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The emotional toll of cancer can lead to anxiety, depression and stress. Oncology social workers are experts in helping people find ways to cope with these issues for both those with a cancer diagnosis and their loved ones.

The Benefits of Individual Counseling for People Living With Cancer

An oncology social worker can be a great help when you are adjusting to a cancer diagnosis. Face-to-face or telephone counseling provides a safe space to share strong emotions and examine ways to overcome challenges.

Learn new ways to cope with cancer. A cancer diagnosis can be devastating and the days following can be thrown into chaos. Managing medical appointments, organizing finances and understanding new treatment terminology can be hard to handle on your own. Individual counseling can help you prepare for what’s ahead and identify ways you are already coping. An oncology social worker can help you identify your feelings and explore coping mechanisms to manage the anxiety and stress that often accompany a cancer diagnosis.

Manage financial challenges. Cancer is an expensive illness and can magnify any financial burdens you are already facing. Even with health insurance, most people will have out- of-pocket costs for their medical care. Oncology social workers can help you research and connect you to financial assistance options that best fit your needs. This can include co-payments for medications, transportation assistance and assistance with living expenses such as rent or mortgage, utilities, car payment, insurance and food.

Talk to your loved ones about cancer. Cancer is a difficult subject to talk about. You may feel that the diagnosis is yours alone to cope with or feel the need to isolate yourself from others.

Recognize that confronting a cancer diagnosis may bring you and your loved ones closer together. Keeping the lines of communication open with the people in your life can allow you to feel more connected to a network of support. Identify family and friends who are supportive and be open with them about your needs as you go through treatment.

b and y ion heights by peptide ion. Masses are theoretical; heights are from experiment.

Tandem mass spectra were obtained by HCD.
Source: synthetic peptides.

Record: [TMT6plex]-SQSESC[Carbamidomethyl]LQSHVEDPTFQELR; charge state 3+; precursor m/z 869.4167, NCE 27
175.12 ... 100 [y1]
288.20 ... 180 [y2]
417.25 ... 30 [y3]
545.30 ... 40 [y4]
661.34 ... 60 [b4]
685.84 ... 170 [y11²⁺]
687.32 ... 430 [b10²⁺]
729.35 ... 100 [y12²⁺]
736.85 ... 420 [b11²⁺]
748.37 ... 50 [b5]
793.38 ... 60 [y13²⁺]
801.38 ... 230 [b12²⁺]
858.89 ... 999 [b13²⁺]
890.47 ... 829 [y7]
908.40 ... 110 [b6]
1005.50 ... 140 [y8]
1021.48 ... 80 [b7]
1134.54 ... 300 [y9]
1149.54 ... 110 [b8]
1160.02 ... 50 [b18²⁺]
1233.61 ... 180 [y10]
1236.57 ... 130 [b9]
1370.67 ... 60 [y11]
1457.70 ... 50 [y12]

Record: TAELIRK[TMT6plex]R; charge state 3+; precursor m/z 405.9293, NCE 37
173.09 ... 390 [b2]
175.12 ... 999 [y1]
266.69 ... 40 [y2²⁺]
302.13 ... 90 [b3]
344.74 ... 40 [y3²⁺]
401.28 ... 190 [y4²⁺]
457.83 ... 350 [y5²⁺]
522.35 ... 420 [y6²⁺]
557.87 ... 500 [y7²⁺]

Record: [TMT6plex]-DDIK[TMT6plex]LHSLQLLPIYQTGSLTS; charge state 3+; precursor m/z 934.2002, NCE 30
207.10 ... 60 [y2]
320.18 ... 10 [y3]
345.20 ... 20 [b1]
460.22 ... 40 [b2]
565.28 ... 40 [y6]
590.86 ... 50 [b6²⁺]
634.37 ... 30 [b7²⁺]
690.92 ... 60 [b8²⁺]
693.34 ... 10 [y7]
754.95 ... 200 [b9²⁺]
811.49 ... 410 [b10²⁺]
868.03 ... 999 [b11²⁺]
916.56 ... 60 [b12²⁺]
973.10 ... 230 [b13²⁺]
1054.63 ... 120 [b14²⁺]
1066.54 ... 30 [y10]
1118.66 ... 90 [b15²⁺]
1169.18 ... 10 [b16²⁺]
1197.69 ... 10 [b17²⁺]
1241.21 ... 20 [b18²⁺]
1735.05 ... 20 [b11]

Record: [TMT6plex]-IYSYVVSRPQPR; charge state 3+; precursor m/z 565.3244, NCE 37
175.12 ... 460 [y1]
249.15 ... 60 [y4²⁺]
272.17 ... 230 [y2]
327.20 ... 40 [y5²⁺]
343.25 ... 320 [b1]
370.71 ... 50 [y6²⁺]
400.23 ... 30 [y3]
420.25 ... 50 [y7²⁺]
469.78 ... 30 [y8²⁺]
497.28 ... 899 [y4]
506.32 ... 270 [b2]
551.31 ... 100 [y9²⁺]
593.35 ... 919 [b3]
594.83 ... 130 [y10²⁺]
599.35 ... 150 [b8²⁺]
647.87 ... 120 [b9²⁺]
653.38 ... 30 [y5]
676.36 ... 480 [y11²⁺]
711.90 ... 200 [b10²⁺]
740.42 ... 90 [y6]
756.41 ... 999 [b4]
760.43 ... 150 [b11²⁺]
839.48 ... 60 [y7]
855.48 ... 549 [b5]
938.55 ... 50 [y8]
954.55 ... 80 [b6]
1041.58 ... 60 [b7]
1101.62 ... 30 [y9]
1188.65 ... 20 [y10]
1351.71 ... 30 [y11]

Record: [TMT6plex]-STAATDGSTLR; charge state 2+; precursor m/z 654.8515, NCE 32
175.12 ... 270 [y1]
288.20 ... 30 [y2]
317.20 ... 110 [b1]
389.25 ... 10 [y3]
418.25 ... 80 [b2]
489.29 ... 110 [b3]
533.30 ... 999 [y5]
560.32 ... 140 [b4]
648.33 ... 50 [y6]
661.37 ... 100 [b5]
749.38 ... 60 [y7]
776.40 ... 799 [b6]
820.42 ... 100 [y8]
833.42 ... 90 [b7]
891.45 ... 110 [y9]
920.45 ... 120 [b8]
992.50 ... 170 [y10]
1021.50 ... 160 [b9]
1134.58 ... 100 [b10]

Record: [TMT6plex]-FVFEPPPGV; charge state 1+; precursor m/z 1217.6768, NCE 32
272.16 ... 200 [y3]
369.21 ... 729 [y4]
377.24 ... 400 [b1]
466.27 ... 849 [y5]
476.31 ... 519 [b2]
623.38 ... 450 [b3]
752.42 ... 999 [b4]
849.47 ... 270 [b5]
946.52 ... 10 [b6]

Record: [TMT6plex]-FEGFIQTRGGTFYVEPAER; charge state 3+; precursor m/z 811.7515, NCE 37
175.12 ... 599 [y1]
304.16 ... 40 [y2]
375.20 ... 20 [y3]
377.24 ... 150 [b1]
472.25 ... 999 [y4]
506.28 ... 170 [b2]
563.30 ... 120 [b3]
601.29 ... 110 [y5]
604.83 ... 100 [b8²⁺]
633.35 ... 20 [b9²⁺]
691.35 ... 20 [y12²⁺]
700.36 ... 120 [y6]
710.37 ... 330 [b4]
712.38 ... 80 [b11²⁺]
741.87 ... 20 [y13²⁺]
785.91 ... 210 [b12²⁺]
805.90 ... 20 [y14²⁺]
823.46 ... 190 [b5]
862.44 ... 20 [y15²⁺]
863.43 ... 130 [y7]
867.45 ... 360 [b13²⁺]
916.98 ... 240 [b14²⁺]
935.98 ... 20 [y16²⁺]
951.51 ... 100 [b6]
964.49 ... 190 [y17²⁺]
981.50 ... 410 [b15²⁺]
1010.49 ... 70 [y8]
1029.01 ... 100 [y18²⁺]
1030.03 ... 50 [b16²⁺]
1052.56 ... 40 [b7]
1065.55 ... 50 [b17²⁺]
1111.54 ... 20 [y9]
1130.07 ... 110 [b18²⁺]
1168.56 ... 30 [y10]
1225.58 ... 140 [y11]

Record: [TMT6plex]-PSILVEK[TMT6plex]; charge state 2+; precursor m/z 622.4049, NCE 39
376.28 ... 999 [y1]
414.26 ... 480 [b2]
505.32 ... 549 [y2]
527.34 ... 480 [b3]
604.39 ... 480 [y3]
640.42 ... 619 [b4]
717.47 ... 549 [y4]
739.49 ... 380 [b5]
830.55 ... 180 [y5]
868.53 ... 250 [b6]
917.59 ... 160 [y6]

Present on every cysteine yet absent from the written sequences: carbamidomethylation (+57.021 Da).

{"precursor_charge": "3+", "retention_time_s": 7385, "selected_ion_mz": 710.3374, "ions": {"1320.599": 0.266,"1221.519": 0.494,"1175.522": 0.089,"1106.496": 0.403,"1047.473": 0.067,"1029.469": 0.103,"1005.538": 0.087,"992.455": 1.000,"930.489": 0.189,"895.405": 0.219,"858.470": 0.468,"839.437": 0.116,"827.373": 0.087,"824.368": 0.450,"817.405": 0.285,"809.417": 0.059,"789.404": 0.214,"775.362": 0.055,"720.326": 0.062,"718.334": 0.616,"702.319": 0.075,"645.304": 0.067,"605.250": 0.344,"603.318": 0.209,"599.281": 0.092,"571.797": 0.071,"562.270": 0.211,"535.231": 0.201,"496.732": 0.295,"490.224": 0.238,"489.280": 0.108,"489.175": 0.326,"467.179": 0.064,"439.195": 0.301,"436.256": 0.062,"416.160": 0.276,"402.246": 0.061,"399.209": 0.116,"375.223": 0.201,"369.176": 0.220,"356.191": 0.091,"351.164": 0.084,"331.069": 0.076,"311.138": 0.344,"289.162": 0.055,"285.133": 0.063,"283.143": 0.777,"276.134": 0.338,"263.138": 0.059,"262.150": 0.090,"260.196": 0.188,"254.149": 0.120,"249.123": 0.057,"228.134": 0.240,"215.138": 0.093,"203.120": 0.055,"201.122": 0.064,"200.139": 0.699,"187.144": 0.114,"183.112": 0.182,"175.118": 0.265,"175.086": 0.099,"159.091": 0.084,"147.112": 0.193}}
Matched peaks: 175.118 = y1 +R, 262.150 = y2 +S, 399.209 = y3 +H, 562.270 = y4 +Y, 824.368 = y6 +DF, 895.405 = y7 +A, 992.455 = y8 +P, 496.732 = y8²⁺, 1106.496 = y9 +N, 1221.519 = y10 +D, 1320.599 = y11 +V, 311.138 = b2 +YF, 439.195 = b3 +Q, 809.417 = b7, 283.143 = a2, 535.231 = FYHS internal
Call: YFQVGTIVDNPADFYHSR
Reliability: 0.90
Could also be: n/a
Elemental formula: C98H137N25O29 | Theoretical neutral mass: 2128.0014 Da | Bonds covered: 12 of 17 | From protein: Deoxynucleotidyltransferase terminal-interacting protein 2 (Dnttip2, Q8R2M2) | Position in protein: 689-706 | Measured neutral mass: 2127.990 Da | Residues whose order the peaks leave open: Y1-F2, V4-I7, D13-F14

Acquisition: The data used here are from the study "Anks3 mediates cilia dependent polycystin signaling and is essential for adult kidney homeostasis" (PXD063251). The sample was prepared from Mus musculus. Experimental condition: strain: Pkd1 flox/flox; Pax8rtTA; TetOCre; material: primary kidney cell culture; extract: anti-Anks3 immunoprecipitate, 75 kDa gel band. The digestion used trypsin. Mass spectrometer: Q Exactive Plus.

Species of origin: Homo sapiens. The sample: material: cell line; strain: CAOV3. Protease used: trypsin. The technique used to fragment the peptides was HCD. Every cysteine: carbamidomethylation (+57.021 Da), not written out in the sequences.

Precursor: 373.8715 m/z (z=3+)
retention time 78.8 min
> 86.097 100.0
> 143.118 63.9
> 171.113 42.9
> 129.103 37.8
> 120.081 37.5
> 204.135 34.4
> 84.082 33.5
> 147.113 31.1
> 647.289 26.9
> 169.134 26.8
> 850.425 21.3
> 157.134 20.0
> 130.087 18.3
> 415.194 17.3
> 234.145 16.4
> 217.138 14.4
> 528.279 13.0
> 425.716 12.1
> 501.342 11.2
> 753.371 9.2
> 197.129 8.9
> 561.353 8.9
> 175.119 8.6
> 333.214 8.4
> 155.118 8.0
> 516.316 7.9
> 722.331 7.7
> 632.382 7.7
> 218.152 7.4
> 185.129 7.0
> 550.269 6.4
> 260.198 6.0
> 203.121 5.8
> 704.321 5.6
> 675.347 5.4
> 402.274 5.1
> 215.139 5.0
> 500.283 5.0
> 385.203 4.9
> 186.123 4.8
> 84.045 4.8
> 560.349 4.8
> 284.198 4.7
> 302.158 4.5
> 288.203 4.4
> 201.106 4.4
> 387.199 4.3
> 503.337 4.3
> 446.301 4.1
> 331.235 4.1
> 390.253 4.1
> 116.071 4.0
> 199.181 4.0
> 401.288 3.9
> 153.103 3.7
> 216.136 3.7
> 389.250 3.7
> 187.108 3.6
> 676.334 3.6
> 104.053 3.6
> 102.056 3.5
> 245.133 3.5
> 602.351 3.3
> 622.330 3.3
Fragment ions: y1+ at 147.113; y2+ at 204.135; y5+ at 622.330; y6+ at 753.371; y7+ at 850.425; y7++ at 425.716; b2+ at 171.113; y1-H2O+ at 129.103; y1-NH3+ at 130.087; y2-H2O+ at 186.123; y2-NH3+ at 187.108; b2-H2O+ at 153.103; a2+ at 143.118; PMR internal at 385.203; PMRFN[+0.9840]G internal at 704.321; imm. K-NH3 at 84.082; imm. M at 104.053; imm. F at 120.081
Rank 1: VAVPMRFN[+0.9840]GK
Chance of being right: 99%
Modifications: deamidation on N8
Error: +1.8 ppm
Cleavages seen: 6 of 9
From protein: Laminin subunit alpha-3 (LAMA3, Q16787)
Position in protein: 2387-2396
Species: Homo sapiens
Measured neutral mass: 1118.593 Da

For parents coping with a diagnosis, some may try to avoid the topic in fear that they will upset their children. What to say about cancer, how to say it and how much information to share with a child are common concerns. Counseling can help you understand how you are reacting to cancer, how you feel and how to talk to your children about your diagnosis.

Improve communication with your health care team. The relationship you have with your health care team can make a big difference in how you cope with your diagnosis and related challenges. The more you feel that you can openly discuss any matters of concern to you, the better you are likely to feel about your care overall. An oncology social worker can provide guidance and tips on ways to improve communication with your health care team. They can help you ensure your needs are being met, advocate for yourself and help you become an active participant in your treatment and care.

Find reliable information. One of the biggest challenges for people with cancer is sorting through different treatment options. There is a vast amount of information available on the internet, some of it unreliable. Oncology social workers can help you find trustworthy materials from reliable sources to help you make an informed decision about the type of treatment you choose to pursue.

Understand your rights as a patient and your insurance. It’s important to have the contact information of the individual you should call in your doctor’s office or hospital when your insurance company has a question. There are also rights you should know about if you want to continue working during your cancer treatment like the Americans with Disabilities Act (ADA) and Family and Medical Leave Act (FMLA).

Edited by Paige Soleimani, LMSW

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This fact sheet is supported by Takeda Oncology.

Last updated June 24, 2020

The information presented in this publication is provided for your general information only. It is not intended as medical advice and should not be relied upon as a substitute for consultations with qualified health professionals who are aware of your specific situation. We encourage you to take information and questions back to your individual health care provider as a way of creating a dialogue and partnership about your cancer and your treatment.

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